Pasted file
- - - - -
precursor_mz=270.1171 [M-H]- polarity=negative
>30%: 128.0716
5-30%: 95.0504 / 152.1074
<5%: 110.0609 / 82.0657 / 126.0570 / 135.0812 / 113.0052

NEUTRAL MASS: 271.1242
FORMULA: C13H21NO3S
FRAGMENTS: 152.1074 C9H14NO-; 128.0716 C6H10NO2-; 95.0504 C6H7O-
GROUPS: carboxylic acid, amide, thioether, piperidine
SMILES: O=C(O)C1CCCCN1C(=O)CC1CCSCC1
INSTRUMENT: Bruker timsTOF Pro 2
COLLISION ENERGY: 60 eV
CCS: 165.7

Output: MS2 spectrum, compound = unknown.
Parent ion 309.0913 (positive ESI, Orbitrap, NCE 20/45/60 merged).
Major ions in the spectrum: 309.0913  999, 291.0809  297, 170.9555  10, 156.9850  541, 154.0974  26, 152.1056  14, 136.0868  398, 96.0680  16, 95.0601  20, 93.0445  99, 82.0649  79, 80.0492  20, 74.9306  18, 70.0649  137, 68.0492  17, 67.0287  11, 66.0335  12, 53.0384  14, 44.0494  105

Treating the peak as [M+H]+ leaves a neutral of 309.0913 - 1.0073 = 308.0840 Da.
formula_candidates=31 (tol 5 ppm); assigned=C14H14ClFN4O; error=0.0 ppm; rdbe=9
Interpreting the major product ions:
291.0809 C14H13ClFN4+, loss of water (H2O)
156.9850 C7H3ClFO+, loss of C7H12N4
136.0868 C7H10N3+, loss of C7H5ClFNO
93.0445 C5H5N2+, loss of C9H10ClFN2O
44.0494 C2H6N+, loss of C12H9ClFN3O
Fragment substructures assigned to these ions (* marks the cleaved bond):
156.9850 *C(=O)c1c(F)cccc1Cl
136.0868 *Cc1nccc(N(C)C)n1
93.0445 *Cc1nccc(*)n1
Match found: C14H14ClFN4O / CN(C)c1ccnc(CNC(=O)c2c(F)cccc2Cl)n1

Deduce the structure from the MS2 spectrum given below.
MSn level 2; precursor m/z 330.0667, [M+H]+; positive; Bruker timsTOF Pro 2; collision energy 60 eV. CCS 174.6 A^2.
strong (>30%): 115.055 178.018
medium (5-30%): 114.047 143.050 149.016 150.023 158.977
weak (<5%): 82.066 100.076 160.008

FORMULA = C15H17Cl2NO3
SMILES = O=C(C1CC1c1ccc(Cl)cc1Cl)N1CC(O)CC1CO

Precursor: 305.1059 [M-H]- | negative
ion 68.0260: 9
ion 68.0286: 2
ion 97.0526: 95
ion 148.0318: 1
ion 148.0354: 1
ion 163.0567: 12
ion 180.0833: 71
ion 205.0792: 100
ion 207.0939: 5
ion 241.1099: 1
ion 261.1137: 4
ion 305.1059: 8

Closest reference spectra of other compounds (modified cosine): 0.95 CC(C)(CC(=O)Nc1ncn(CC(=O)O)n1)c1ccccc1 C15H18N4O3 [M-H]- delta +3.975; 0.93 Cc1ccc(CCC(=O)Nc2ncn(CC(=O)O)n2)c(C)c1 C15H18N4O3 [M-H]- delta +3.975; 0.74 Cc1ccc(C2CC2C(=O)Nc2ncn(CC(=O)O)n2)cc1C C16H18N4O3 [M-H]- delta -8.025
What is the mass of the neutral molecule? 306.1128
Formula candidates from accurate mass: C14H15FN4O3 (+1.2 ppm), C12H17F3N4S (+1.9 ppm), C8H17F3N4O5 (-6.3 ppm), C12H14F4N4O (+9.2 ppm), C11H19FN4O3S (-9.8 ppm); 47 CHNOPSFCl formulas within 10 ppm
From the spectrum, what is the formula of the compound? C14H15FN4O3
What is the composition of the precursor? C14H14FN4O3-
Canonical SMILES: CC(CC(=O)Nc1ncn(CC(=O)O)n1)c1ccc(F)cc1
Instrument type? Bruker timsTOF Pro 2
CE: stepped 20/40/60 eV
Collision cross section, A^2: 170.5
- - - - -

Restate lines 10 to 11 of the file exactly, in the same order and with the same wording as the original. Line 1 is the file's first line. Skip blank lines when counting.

INSTRUMENT: Bruker timsTOF Pro 2
COLLISION ENERGY: 60 eV